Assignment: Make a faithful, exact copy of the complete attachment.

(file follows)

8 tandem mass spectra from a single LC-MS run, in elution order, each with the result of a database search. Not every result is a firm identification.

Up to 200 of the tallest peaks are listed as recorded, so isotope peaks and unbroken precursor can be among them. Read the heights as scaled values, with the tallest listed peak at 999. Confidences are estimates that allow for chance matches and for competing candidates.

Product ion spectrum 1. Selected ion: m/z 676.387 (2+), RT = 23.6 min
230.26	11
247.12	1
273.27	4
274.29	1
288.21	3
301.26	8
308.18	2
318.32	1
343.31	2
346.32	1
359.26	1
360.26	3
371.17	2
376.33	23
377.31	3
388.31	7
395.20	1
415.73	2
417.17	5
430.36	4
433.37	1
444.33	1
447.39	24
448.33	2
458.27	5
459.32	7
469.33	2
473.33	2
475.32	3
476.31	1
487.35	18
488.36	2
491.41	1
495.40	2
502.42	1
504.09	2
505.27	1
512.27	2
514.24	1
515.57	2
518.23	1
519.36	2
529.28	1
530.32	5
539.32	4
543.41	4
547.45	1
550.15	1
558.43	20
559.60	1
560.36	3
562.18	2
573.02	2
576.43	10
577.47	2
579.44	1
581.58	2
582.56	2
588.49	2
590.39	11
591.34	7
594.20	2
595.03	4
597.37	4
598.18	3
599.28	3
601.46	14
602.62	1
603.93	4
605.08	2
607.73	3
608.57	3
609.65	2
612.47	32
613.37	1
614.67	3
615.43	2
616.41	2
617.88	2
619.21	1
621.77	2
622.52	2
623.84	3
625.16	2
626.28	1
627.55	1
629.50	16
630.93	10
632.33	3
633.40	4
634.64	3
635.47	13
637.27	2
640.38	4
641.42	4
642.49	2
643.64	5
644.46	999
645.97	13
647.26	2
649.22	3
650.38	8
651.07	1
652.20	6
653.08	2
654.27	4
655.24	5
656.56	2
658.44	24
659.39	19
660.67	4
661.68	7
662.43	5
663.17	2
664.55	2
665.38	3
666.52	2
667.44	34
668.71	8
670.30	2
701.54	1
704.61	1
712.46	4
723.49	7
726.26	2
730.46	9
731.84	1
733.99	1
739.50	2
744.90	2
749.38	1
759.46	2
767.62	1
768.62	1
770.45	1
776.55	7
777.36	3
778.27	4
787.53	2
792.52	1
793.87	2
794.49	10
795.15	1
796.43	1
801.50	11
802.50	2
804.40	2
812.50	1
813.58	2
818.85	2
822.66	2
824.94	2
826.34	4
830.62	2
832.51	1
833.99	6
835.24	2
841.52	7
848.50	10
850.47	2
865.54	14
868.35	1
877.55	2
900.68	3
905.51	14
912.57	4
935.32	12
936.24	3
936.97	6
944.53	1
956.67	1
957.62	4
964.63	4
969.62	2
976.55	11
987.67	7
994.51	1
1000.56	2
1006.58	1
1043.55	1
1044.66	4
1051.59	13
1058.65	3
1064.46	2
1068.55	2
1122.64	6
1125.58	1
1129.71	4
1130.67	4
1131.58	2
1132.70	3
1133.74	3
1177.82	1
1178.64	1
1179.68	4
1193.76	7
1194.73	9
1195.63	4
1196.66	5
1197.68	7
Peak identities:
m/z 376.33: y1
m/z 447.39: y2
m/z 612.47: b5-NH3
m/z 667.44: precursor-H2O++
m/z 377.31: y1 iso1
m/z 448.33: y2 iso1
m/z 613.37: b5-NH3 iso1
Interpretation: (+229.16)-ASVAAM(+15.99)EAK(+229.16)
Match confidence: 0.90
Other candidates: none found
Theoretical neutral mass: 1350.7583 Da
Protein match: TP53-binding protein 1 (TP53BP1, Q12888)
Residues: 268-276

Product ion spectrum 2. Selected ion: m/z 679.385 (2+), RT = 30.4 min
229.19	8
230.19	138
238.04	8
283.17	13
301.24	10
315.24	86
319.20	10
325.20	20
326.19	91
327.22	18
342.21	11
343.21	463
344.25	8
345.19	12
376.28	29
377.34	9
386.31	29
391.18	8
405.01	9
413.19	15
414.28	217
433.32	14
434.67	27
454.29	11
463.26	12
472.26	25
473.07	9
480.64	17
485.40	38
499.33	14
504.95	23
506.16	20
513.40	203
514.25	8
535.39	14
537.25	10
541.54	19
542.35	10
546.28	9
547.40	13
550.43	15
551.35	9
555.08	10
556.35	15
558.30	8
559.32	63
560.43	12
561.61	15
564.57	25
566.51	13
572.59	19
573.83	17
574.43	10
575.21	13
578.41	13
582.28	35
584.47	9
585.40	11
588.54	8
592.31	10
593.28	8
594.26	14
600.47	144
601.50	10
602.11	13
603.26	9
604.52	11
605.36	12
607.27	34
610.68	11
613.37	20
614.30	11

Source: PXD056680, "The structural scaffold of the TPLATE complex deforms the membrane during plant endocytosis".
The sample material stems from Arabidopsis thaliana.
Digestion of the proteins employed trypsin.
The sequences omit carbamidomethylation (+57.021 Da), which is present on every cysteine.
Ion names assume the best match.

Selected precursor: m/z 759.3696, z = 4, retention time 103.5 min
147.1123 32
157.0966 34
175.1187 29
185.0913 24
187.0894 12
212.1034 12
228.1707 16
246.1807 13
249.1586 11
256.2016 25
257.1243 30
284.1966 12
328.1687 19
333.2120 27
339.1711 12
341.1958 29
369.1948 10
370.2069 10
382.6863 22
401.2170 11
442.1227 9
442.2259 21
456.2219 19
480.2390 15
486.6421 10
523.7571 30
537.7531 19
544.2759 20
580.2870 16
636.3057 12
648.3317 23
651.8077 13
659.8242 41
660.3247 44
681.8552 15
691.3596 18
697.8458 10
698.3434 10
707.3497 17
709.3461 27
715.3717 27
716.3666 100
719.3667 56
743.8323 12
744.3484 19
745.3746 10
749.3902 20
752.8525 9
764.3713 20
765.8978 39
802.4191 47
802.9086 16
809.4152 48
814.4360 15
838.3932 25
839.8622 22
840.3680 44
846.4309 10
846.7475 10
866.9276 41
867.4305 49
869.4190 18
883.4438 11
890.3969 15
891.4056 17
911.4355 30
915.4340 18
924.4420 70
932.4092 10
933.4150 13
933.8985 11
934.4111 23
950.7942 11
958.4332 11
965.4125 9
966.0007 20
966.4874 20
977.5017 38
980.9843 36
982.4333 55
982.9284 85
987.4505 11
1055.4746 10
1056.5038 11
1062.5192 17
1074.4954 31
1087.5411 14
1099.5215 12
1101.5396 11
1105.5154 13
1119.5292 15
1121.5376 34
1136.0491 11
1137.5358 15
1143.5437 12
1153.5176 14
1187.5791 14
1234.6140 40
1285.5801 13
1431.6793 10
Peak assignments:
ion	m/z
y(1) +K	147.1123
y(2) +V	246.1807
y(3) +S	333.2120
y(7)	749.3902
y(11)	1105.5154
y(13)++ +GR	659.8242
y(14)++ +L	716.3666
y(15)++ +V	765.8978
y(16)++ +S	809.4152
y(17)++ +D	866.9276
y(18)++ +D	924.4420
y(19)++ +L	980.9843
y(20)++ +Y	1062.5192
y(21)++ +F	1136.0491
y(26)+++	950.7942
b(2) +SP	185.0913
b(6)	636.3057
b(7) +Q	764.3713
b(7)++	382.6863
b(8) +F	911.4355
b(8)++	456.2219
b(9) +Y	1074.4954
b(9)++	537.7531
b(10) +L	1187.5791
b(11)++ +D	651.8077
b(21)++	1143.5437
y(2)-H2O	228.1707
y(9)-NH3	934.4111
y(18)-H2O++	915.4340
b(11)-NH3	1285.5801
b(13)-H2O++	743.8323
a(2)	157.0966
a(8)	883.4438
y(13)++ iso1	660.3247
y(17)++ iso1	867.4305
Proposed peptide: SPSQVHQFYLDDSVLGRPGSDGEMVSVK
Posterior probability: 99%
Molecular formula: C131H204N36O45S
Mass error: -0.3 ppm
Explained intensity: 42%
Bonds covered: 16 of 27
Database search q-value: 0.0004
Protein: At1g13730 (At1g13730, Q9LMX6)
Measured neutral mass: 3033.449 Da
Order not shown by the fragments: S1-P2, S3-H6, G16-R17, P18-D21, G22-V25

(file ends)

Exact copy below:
8 tandem mass spectra from a single LC-MS run, in elution order, each with the result of a database search. Not every result is a firm identification.

Up to 200 of the tallest peaks are listed as recorded, so isotope peaks and unbroken precursor can be among them. Read the heights as scaled values, with the tallest listed peak at 999. Confidences are estimates that allow for chance matches and for competing candidates.

Product ion spectrum 1. Selected ion: m/z 676.387 (2+), RT = 23.6 min
230.26	11
247.12	1
273.27	4
274.29	1
288.21	3
301.26	8
308.18	2
318.32	1
343.31	2
346.32	1
359.26	1
360.26	3
371.17	2
376.33	23
377.31	3
388.31	7
395.20	1
415.73	2
417.17	5
430.36	4
433.37	1
444.33	1
447.39	24
448.33	2
458.27	5
459.32	7
469.33	2
473.33	2
475.32	3
476.31	1
487.35	18
488.36	2
491.41	1
495.40	2
502.42	1
504.09	2
505.27	1
512.27	2
514.24	1
515.57	2
518.23	1
519.36	2
529.28	1
530.32	5
539.32	4
543.41	4
547.45	1
550.15	1
558.43	20
559.60	1
560.36	3
562.18	2
573.02	2
576.43	10
577.47	2
579.44	1
581.58	2
582.56	2
588.49	2
590.39	11
591.34	7
594.20	2
595.03	4
597.37	4
598.18	3
599.28	3
601.46	14
602.62	1
603.93	4
605.08	2
607.73	3
608.57	3
609.65	2
612.47	32
613.37	1
614.67	3
615.43	2
616.41	2
617.88	2
619.21	1
621.77	2
622.52	2
623.84	3
625.16	2
626.28	1
627.55	1
629.50	16
630.93	10
632.33	3
633.40	4
634.64	3
635.47	13
637.27	2
640.38	4
641.42	4
642.49	2
643.64	5
644.46	999
645.97	13
647.26	2
649.22	3
650.38	8
651.07	1
652.20	6
653.08	2
654.27	4
655.24	5
656.56	2
658.44	24
659.39	19
660.67	4
661.68	7
662.43	5
663.17	2
664.55	2
665.38	3
666.52	2
667.44	34
668.71	8
670.30	2
701.54	1
704.61	1
712.46	4
723.49	7
726.26	2
730.46	9
731.84	1
733.99	1
739.50	2
744.90	2
749.38	1
759.46	2
767.62	1
768.62	1
770.45	1
776.55	7
777.36	3
778.27	4
787.53	2
792.52	1
793.87	2
794.49	10
795.15	1
796.43	1
801.50	11
802.50	2
804.40	2
812.50	1
813.58	2
818.85	2
822.66	2
824.94	2
826.34	4
830.62	2
832.51	1
833.99	6
835.24	2
841.52	7
848.50	10
850.47	2
865.54	14
868.35	1
877.55	2
900.68	3
905.51	14
912.57	4
935.32	12
936.24	3
936.97	6
944.53	1
956.67	1
957.62	4
964.63	4
969.62	2
976.55	11
987.67	7
994.51	1
1000.56	2
1006.58	1
1043.55	1
1044.66	4
1051.59	13
1058.65	3
1064.46	2
1068.55	2
1122.64	6
1125.58	1
1129.71	4
1130.67	4
1131.58	2
1132.70	3
1133.74	3
1177.82	1
1178.64	1
1179.68	4
1193.76	7
1194.73	9
1195.63	4
1196.66	5
1197.68	7
Peak identities:
m/z 376.33: y1
m/z 447.39: y2
m/z 612.47: b5-NH3
m/z 667.44: precursor-H2O++
m/z 377.31: y1 iso1
m/z 448.33: y2 iso1
m/z 613.37: b5-NH3 iso1
Interpretation: (+229.16)-ASVAAM(+15.99)EAK(+229.16)
Match confidence: 0.90
Other candidates: none found
Theoretical neutral mass: 1350.7583 Da
Protein match: TP53-binding protein 1 (TP53BP1, Q12888)
Residues: 268-276

Product ion spectrum 2. Selected ion: m/z 679.385 (2+), RT = 30.4 min
229.19	8
230.19	138
238.04	8
283.17	13
301.24	10
315.24	86
319.20	10
325.20	20
326.19	91
327.22	18
342.21	11
343.21	463
344.25	8
345.19	12
376.28	29
377.34	9
386.31	29
391.18	8
405.01	9
413.19	15
414.28	217
433.32	14
434.67	27
454.29	11
463.26	12
472.26	25
473.07	9
480.64	17
485.40	38
499.33	14
504.95	23
506.16	20
513.40	203
514.25	8
535.39	14
537.25	10
541.54	19
542.35	10
546.28	9
547.40	13
550.43	15
551.35	9
555.08	10
556.35	15
558.30	8
559.32	63
560.43	12
561.61	15
564.57	25
566.51	13
572.59	19
573.83	17
574.43	10
575.21	13
578.41	13
582.28	35
584.47	9
585.40	11
588.54	8
592.31	10
593.28	8
594.26	14
600.47	144
601.50	10
602.11	13
603.26	9
604.52	11
605.36	12
607.27	34
610.68	11
613.37	20
614.30	11

Source: PXD056680, "The structural scaffold of the TPLATE complex deforms the membrane during plant endocytosis".
The sample material stems from Arabidopsis thaliana.
Digestion of the proteins employed trypsin.
The sequences omit carbamidomethylation (+57.021 Da), which is present on every cysteine.
Ion names assume the best match.

Selected precursor: m/z 759.3696, z = 4, retention time 103.5 min
147.1123 32
157.0966 34
175.1187 29
185.0913 24
187.0894 12
212.1034 12
228.1707 16
246.1807 13
249.1586 11
256.2016 25
257.1243 30
284.1966 12
328.1687 19
333.2120 27
339.1711 12
341.1958 29
369.1948 10
370.2069 10
382.6863 22
401.2170 11
442.1227 9
442.2259 21
456.2219 19
480.2390 15
486.6421 10
523.7571 30
537.7531 19
544.2759 20
580.2870 16
636.3057 12
648.3317 23
651.8077 13
659.8242 41
660.3247 44
681.8552 15
691.3596 18
697.8458 10
698.3434 10
707.3497 17
709.3461 27
715.3717 27
716.3666 100
719.3667 56
743.8323 12
744.3484 19
745.3746 10
749.3902 20
752.8525 9
764.3713 20
765.8978 39
802.4191 47
802.9086 16
809.4152 48
814.4360 15
838.3932 25
839.8622 22
840.3680 44
846.4309 10
846.7475 10
866.9276 41
867.4305 49
869.4190 18
883.4438 11
890.3969 15
891.4056 17
911.4355 30
915.4340 18
924.4420 70
932.4092 10
933.4150 13
933.8985 11
934.4111 23
950.7942 11
958.4332 11
965.4125 9
966.0007 20
966.4874 20
977.5017 38
980.9843 36
982.4333 55
982.9284 85
987.4505 11
1055.4746 10
1056.5038 11
1062.5192 17
1074.4954 31
1087.5411 14
1099.5215 12
1101.5396 11
1105.5154 13
1119.5292 15
1121.5376 34
1136.0491 11
1137.5358 15
1143.5437 12
1153.5176 14
1187.5791 14
1234.6140 40
1285.5801 13
1431.6793 10
Peak assignments:
ion	m/z
y(1) +K	147.1123
y(2) +V	246.1807
y(3) +S	333.2120
y(7)	749.3902
y(11)	1105.5154
y(13)++ +GR	659.8242
y(14)++ +L	716.3666
y(15)++ +V	765.8978
y(16)++ +S	809.4152
y(17)++ +D	866.9276
y(18)++ +D	924.4420
y(19)++ +L	980.9843
y(20)++ +Y	1062.5192
y(21)++ +F	1136.0491
y(26)+++	950.7942
b(2) +SP	185.0913
b(6)	636.3057
b(7) +Q	764.3713
b(7)++	382.6863
b(8) +F	911.4355
b(8)++	456.2219
b(9) +Y	1074.4954
b(9)++	537.7531
b(10) +L	1187.5791
b(11)++ +D	651.8077
b(21)++	1143.5437
y(2)-H2O	228.1707
y(9)-NH3	934.4111
y(18)-H2O++	915.4340
b(11)-NH3	1285.5801
b(13)-H2O++	743.8323
a(2)	157.0966
a(8)	883.4438
y(13)++ iso1	660.3247
y(17)++ iso1	867.4305
Proposed peptide: SPSQVHQFYLDDSVLGRPGSDGEMVSVK
Posterior probability: 99%
Molecular formula: C131H204N36O45S
Mass error: -0.3 ppm
Explained intensity: 42%
Bonds covered: 16 of 27
Database search q-value: 0.0004
Protein: At1g13730 (At1g13730, Q9LMX6)
Measured neutral mass: 3033.449 Da
Order not shown by the fragments: S1-P2, S3-H6, G16-R17, P18-D21, G22-V25